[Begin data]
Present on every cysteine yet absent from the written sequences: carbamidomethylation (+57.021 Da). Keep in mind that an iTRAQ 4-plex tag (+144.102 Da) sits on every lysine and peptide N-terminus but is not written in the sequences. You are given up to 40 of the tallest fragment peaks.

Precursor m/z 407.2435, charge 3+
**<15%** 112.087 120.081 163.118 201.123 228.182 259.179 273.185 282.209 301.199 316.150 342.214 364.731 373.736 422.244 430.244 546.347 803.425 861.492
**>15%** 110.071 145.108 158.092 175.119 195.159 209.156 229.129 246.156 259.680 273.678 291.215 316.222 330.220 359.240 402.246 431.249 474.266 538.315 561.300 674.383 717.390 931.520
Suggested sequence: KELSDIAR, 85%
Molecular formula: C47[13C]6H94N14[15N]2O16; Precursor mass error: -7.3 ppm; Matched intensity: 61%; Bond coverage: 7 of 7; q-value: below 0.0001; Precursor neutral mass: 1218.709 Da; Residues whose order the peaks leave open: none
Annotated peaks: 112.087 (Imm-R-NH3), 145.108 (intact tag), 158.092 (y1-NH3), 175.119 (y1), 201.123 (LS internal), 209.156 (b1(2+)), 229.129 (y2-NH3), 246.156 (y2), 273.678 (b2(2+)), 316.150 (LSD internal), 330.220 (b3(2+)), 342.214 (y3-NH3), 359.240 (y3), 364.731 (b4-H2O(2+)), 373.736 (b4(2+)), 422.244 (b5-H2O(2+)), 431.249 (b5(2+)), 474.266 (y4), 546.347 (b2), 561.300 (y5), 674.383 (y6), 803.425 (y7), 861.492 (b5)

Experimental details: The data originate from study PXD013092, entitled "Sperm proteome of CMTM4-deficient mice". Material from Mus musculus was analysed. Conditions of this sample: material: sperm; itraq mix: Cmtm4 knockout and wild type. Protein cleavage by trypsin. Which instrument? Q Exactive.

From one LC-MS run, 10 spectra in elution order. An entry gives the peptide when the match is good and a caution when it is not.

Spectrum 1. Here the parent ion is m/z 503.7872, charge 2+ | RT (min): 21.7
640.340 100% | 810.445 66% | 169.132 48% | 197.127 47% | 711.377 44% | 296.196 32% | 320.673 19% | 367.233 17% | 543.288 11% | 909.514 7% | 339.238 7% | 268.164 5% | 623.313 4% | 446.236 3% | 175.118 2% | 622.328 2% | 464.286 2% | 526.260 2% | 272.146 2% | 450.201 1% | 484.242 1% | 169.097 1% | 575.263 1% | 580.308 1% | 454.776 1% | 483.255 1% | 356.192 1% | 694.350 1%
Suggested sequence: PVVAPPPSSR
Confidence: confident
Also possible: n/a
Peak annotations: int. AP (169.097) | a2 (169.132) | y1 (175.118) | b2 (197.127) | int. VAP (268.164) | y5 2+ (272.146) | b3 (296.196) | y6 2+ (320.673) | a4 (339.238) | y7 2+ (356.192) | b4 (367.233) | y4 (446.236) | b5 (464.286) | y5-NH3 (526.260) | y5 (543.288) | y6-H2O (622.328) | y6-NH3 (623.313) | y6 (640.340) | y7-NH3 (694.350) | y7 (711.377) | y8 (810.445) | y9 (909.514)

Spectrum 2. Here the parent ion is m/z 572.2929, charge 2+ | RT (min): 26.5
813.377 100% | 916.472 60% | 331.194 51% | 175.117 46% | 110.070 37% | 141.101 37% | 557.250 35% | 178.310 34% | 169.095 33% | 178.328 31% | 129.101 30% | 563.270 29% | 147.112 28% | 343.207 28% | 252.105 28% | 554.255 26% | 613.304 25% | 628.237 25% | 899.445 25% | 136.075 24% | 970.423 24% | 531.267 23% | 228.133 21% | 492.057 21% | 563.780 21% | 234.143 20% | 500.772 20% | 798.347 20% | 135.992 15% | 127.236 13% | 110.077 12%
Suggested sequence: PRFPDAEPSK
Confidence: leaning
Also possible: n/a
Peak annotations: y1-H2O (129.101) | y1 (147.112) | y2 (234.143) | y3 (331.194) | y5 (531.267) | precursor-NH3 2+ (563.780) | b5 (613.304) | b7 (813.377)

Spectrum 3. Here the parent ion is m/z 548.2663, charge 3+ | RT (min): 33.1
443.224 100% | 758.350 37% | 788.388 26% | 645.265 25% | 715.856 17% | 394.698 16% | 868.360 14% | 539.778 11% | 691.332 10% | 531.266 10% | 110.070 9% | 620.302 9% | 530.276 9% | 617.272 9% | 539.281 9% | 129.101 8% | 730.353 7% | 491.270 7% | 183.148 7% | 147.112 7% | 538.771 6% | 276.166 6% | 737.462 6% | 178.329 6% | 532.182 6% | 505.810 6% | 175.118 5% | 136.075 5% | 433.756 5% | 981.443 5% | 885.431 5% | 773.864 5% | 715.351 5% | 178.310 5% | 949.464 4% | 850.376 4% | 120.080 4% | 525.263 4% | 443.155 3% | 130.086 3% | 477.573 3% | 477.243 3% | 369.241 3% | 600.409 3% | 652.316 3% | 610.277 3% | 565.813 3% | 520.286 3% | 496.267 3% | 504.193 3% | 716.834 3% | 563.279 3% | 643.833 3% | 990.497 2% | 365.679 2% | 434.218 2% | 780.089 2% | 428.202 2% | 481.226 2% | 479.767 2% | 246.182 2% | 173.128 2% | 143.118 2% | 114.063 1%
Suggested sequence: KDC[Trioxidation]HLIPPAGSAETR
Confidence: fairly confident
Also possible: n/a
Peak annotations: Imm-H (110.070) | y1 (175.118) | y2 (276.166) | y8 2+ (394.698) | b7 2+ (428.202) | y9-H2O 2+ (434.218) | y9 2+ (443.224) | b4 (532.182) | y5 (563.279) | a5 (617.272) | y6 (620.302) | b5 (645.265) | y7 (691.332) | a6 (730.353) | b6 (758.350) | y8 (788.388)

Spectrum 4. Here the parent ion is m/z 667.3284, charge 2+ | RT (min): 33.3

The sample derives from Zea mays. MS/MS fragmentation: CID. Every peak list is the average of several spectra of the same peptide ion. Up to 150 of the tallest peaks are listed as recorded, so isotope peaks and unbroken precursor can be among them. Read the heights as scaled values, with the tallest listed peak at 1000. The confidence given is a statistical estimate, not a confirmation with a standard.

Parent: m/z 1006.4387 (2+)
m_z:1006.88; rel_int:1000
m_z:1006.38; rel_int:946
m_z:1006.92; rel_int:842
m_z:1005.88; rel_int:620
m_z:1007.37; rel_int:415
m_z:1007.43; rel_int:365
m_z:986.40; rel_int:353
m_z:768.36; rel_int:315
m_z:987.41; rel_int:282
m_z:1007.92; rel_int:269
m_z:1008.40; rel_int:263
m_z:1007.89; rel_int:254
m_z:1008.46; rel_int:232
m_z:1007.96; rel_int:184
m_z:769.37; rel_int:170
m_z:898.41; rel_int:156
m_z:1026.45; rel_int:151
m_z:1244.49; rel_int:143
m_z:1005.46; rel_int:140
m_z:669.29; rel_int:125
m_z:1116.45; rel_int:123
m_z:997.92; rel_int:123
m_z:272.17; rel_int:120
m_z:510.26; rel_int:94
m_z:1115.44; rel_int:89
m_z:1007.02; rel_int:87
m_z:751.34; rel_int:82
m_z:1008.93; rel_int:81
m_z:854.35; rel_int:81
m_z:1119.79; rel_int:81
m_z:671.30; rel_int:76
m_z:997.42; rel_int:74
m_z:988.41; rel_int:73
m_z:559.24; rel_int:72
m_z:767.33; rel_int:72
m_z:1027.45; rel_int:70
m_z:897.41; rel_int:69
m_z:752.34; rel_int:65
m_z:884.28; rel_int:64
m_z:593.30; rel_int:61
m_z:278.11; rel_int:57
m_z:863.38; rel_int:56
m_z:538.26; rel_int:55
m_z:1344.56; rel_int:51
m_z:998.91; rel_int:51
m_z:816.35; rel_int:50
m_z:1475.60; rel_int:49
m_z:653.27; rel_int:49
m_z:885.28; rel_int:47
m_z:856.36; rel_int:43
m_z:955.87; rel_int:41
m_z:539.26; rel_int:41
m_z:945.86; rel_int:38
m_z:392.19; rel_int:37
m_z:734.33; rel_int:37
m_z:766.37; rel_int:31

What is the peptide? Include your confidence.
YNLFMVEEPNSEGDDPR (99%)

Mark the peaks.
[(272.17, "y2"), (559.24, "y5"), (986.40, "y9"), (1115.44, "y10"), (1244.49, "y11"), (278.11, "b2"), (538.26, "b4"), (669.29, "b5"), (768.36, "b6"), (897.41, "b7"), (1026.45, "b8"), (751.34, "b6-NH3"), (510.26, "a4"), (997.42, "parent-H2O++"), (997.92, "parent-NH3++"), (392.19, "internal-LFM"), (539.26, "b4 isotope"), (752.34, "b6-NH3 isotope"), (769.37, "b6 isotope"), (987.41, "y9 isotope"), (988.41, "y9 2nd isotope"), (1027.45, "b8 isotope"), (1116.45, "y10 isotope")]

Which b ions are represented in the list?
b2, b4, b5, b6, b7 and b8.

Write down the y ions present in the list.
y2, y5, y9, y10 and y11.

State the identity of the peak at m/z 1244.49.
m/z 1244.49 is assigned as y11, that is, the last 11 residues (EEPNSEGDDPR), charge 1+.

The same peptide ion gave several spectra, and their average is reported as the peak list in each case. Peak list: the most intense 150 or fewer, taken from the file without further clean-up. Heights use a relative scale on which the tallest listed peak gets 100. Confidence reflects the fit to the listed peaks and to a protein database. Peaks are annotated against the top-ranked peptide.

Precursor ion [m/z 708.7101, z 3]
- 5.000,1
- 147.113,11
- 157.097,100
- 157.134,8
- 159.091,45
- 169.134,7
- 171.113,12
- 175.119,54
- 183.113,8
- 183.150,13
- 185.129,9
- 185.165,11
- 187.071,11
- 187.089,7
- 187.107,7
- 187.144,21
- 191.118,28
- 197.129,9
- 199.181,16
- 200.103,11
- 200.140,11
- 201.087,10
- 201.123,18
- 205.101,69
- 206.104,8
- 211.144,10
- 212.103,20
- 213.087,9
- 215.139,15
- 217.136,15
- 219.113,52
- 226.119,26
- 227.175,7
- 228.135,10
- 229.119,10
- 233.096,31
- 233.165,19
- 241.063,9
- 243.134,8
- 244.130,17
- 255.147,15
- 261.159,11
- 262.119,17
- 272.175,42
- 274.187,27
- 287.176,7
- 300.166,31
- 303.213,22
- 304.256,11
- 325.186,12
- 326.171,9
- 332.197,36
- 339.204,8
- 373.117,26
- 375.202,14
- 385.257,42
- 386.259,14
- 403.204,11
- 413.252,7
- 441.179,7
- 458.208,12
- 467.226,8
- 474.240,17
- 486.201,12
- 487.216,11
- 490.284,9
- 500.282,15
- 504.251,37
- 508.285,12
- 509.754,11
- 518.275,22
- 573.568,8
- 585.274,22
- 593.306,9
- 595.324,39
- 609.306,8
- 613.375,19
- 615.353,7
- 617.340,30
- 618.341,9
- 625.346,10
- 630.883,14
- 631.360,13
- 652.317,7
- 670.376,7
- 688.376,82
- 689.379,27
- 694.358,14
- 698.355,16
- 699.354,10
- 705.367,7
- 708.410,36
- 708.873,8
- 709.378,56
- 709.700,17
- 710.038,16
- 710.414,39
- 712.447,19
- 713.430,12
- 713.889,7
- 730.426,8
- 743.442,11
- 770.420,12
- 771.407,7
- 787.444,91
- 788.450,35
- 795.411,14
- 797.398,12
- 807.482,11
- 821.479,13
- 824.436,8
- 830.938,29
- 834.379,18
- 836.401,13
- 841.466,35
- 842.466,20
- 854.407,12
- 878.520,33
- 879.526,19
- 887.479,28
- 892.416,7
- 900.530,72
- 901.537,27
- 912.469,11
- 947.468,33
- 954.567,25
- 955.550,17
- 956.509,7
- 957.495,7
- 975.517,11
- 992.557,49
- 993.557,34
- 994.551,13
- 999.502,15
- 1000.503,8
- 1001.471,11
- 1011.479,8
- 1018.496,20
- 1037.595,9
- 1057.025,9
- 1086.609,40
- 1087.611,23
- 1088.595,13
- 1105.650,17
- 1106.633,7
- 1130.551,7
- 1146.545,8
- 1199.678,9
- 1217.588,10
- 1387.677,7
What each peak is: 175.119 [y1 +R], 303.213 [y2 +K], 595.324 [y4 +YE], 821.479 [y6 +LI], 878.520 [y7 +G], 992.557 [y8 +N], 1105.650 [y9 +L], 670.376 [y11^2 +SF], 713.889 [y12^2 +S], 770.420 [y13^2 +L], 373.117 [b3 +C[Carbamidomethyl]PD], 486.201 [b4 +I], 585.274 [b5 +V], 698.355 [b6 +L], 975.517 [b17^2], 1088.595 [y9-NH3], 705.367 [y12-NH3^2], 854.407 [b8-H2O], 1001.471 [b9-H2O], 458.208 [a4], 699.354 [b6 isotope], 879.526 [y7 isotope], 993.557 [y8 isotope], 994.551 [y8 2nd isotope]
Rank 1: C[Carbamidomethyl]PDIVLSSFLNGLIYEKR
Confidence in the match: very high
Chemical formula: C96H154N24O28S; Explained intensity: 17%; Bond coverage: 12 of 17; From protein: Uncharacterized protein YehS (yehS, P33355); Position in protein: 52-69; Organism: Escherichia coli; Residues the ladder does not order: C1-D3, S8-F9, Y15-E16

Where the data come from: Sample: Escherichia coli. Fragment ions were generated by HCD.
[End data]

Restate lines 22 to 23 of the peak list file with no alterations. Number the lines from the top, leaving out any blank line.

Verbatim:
Spectrum 3. Here the parent ion is m/z 548.2663, charge 3+ | RT (min): 33.1
443.224 100% | 758.350 37% | 788.388 26% | 645.265 25% | 715.856 17% | 394.698 16% | 868.360 14% | 539.778 11% | 691.332 10% | 531.266 10% | 110.070 9% | 620.302 9% | 530.276 9% | 617.272 9% | 539.281 9% | 129.101 8% | 730.353 7% | 491.270 7% | 183.148 7% | 147.112 7% | 538.771 6% | 276.166 6% | 737.462 6% | 178.329 6% | 532.182 6% | 505.810 6% | 175.118 5% | 136.075 5% | 433.756 5% | 981.443 5% | 885.431 5% | 773.864 5% | 715.351 5% | 178.310 5% | 949.464 4% | 850.376 4% | 120.080 4% | 525.263 4% | 443.155 3% | 130.086 3% | 477.573 3% | 477.243 3% | 369.241 3% | 600.409 3% | 652.316 3% | 610.277 3% | 565.813 3% | 520.286 3% | 496.267 3% | 504.193 3% | 716.834 3% | 563.279 3% | 643.833 3% | 990.497 2% | 365.679 2% | 434.218 2% | 780.089 2% | 428.202 2% | 481.226 2% | 479.767 2% | 246.182 2% | 173.128 2% | 143.118 2% | 114.063 1%